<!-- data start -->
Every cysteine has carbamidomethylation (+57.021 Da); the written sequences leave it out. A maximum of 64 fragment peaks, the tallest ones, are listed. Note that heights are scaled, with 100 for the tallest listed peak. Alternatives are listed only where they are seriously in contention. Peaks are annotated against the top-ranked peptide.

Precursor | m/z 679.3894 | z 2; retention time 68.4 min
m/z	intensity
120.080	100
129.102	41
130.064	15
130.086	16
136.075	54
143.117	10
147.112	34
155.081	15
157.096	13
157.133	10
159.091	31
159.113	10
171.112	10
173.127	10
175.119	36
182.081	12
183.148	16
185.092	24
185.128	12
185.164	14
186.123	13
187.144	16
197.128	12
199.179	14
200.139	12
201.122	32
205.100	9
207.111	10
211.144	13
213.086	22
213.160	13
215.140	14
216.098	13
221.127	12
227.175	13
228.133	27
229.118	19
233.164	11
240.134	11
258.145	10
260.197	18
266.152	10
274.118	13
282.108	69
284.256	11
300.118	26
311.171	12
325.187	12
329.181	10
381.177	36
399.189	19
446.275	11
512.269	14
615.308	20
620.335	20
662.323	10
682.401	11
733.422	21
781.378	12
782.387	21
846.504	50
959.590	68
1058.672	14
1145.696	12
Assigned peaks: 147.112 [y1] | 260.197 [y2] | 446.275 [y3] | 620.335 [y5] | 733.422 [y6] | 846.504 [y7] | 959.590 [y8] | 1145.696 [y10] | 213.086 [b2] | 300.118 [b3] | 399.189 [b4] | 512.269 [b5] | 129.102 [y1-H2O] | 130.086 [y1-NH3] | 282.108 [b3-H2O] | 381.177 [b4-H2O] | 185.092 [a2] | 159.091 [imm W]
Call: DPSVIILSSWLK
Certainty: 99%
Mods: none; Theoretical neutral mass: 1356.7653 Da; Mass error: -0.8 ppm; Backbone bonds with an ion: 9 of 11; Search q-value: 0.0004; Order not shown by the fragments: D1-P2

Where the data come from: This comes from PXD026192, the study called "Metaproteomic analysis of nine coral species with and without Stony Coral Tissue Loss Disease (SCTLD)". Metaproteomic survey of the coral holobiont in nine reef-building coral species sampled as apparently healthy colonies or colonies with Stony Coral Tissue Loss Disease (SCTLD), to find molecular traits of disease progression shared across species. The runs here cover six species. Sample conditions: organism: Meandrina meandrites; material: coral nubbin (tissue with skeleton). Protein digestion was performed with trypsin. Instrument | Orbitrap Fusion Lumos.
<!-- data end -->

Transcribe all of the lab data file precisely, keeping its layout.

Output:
Every cysteine has carbamidomethylation (+57.021 Da); the written sequences leave it out. A maximum of 64 fragment peaks, the tallest ones, are listed. Note that heights are scaled, with 100 for the tallest listed peak. Alternatives are listed only where they are seriously in contention. Peaks are annotated against the top-ranked peptide.

Precursor | m/z 679.3894 | z 2; retention time 68.4 min
m/z	intensity
120.080	100
129.102	41
130.064	15
130.086	16
136.075	54
143.117	10
147.112	34
155.081	15
157.096	13
157.133	10
159.091	31
159.113	10
171.112	10
173.127	10
175.119	36
182.081	12
183.148	16
185.092	24
185.128	12
185.164	14
186.123	13
187.144	16
197.128	12
199.179	14
200.139	12
201.122	32
205.100	9
207.111	10
211.144	13
213.086	22
213.160	13
215.140	14
216.098	13
221.127	12
227.175	13
228.133	27
229.118	19
233.164	11
240.134	11
258.145	10
260.197	18
266.152	10
274.118	13
282.108	69
284.256	11
300.118	26
311.171	12
325.187	12
329.181	10
381.177	36
399.189	19
446.275	11
512.269	14
615.308	20
620.335	20
662.323	10
682.401	11
733.422	21
781.378	12
782.387	21
846.504	50
959.590	68
1058.672	14
1145.696	12
Assigned peaks: 147.112 [y1] | 260.197 [y2] | 446.275 [y3] | 620.335 [y5] | 733.422 [y6] | 846.504 [y7] | 959.590 [y8] | 1145.696 [y10] | 213.086 [b2] | 300.118 [b3] | 399.189 [b4] | 512.269 [b5] | 129.102 [y1-H2O] | 130.086 [y1-NH3] | 282.108 [b3-H2O] | 381.177 [b4-H2O] | 185.092 [a2] | 159.091 [imm W]
Call: DPSVIILSSWLK
Certainty: 99%
Mods: none; Theoretical neutral mass: 1356.7653 Da; Mass error: -0.8 ppm; Backbone bonds with an ion: 9 of 11; Search q-value: 0.0004; Order not shown by the fragments: D1-P2

Where the data come from: This comes from PXD026192, the study called "Metaproteomic analysis of nine coral species with and without Stony Coral Tissue Loss Disease (SCTLD)". Metaproteomic survey of the coral holobiont in nine reef-building coral species sampled as apparently healthy colonies or colonies with Stony Coral Tissue Loss Disease (SCTLD), to find molecular traits of disease progression shared across species. The runs here cover six species. Sample conditions: organism: Meandrina meandrites; material: coral nubbin (tissue with skeleton). Protein digestion was performed with trypsin. Instrument | Orbitrap Fusion Lumos.